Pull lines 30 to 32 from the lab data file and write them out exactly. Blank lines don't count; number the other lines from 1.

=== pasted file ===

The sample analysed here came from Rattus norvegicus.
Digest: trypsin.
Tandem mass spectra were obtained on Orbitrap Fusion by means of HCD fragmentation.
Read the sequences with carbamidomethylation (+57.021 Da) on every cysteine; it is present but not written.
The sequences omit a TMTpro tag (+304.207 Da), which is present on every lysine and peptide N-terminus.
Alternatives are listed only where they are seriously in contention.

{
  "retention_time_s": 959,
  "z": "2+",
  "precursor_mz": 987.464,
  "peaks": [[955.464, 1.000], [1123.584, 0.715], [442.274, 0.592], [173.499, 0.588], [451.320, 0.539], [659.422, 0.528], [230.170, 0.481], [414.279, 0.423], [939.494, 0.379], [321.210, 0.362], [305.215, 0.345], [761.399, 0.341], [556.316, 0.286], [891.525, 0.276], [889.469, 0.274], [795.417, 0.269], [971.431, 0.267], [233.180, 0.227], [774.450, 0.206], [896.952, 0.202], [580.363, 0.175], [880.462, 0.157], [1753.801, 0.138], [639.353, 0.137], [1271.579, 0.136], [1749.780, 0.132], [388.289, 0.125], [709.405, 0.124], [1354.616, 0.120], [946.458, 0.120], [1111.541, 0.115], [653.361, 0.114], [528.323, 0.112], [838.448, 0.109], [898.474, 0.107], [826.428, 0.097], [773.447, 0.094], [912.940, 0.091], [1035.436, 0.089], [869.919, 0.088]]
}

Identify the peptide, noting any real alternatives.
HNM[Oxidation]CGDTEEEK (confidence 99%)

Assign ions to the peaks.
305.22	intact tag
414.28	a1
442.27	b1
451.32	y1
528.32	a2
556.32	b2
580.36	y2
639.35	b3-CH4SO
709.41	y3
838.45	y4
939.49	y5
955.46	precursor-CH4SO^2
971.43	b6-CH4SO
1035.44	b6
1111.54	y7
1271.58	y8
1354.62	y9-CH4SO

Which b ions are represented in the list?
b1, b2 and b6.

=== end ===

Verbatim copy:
1111.54	y7
1271.58	y8
1354.62	y9-CH4SO